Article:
An important upgrade that’s easily overlooked lies in the image stabilization department. Panasonic’s Hybrid O.I.S. (Optical Image Stabilizer) uses a mixture of optical and electrical adjustments to compensate for image blur due to handshake. We had very positive experience with Hybrid O.I.S. on the HDC-TM900, and this is replicated on the HC-X900M. Now called Hybrid O.I.S. +, it’s able to detect and compensate for shake in five axes (more specifically, it now corrects for roll, in addition to pitch and yaw). We found this to be particularly useful for reducing shake that’s inevitably when one uses the camcorder while walking.
On the HDC-TM900, 1080/50p recording was done using the MPEG-4 format, as the camcorder didn’t support the AVCHD Progressive format. This is no longer the case on the HC-X900M. There are four modes for 1080/50i recording, and they too use AVCHD compression, with bit-rates ranging from 5Mbps to 17Mbps. There’s also an MPEG-4-based iFrame mode (960 x 540 at 25p). For 3D recording (using the conversion lens), you’ve two modes to choose from: AVCHD 3D with MVC (Multiview Video Coding) and SbS (side-by-side) 3D. The latter is the method employed by the HDC-TM900, and it halves the horizontal resolution; hence, we see no reason not to use AVCHD 3D that records and plays 3D images in full HD. Zooming in 3D mode is limited to 1.5x, and is digital.
In terms of autofocus (AF) performance, the HC-X900M performed very similarly to the HDC-TM900: that is, it was speedy and accurate. If you’re using the camcorder as a still camera, there’s a Touch Shutter feature where by you touch the subject on the LCD, and the camera will focus on it instantly, and take a picture. The combination of face recognition and AF/AE tracking also makes focus and exposure effortless, even when the subject is moving.
The HDC-TM900 of 2011 had an unmatched 1080p video quality. In a nutshell, we noted that its 1080p images were “sharp, with artifacts few and far between.” This was a big reason why it won our Editor’s Choice award, ahead of another favorite of ours, the low light champion that was the Canon Legria HF M41. From what we’ve witnessed from the HC-X900M, it’d take something spectacular from other brands to better the HC-X900M's 1080p video performance again this year. Artifacting and image blur were minimal too; the latter a possible result due to the improvements of the image stabilization system. Colors were for the most part accurate and vibrant. When shooting 1080/50i, you can turn on Digital Cinema mode to capture as 1080/25p.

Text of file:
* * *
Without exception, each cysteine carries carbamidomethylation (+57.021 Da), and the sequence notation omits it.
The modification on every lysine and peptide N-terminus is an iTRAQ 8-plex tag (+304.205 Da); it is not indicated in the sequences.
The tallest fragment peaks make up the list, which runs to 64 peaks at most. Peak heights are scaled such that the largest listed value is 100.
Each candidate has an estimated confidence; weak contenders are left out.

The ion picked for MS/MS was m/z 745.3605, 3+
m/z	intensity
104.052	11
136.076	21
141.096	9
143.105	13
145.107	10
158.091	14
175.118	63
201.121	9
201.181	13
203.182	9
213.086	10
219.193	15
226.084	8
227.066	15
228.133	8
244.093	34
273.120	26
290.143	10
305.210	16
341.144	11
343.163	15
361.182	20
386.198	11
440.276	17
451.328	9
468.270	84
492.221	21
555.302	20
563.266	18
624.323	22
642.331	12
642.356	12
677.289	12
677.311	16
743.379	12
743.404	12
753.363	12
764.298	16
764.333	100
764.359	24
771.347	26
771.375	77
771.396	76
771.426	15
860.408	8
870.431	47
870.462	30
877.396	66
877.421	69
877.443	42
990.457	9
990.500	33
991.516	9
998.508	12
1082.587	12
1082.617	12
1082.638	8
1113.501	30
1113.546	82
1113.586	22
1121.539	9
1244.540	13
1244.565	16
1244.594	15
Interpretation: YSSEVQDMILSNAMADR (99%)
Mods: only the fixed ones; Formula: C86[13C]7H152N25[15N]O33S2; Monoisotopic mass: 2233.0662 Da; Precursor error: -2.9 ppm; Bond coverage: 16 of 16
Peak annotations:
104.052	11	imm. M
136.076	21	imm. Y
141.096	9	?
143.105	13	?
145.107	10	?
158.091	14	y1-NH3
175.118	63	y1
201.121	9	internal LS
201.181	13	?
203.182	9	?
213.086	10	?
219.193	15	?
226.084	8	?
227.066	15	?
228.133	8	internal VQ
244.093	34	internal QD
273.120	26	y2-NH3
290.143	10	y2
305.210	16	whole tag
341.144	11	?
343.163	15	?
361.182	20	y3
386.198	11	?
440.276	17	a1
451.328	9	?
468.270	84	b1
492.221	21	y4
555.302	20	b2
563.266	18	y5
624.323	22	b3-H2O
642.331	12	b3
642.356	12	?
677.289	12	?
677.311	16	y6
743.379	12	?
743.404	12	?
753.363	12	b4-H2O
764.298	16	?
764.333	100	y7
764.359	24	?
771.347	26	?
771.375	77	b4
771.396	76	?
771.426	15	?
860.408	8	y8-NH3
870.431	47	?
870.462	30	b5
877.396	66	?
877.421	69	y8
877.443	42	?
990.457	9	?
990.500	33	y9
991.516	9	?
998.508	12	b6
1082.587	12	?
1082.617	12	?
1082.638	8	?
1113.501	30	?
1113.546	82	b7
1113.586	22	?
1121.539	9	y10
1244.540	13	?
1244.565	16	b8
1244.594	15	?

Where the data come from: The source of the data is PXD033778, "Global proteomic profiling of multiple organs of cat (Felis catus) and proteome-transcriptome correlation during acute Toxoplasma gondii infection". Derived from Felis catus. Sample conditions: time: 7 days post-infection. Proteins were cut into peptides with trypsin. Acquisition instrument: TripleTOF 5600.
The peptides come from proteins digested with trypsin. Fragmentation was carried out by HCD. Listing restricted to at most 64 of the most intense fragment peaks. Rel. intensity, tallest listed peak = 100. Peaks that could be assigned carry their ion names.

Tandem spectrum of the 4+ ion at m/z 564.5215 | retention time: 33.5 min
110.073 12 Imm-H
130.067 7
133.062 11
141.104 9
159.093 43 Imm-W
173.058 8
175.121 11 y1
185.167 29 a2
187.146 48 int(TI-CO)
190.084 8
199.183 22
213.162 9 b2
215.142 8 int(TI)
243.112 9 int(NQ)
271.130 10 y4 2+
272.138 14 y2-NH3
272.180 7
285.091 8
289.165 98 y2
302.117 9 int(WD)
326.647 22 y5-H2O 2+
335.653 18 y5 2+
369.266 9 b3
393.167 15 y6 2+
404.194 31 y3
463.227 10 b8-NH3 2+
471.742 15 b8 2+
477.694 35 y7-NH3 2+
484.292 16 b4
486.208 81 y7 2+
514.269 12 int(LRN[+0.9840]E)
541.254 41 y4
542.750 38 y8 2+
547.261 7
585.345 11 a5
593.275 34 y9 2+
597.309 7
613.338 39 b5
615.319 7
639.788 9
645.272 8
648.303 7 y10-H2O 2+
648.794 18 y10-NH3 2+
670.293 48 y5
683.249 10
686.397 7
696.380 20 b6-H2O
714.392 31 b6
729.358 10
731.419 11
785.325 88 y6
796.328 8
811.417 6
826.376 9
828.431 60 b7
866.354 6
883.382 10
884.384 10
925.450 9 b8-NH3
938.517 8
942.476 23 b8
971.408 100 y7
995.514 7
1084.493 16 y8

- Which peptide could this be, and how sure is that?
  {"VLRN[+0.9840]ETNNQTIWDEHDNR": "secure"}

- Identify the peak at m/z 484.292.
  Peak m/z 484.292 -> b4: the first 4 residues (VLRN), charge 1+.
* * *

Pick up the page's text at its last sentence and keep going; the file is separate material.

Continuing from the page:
Low-light performance of the HC-X900M is again as good as the HDC-TM900, though still slightly behind what we’ve seen from Canon’s HD-CMOS-Pro-sensor-equipped camcorders, such as the Legria HF M41 and HF G10. While there’s no successor to the G10 yet, Canon has announced the Wi-Fi-touting HF M52, and we’ll be testing it soon.
In short, overall, the HC-X900M's video performance is slightly better than the HDC-TM900's, which isn't an easy task, considering the benchmark the latter has set. On the flip side though, this difference is hard to tell if you're viewing both their footage casually. Those hoping to see a night-and-day difference are going to be disappointed.
Our conclusion for the HC-X900M is - you guess it - the same as what we said for the HDC-TM900: If you're an advanced user who crave for tons of controls at your fingertips, and the best 1080p video quality possible, the HC-X900M is hard to beat. The launch price of S$2,199 is also slightly cheaper than the launch price of its predecessor a year ago. If you already have a stash of high-capacity, high-speed SDXC cards, you may want to consider the HC-X900 instead. This non-M version doesn’t come with the 32GB of built-in memory, but makes up for it by costing a good S$300 less. And for those looking for a real bargain, now's a good time to start paying attention to cut-price HDC-TM900 listings.
So, is there anything that we don’t like about the HC-X900M? If there is, it’d be that slight disappointment that Panasonic hasn’t really wowed us with its flagship camcorder for two years running. Don’t get us wrong; as we said earlier, the HC-X900M is an outstanding HD camcorder. Still, we can’t help but feel that it’s more like a refined HDC-TM900, just like how the HDC-TM900 was like a refined HDC-TM700. Then again, it’d be disastrous if Panasonic were to introduce a new technology or a fancy schmancy user interface that could rank poorly and upset all the good work it has done so far in the series, wouldn’t it?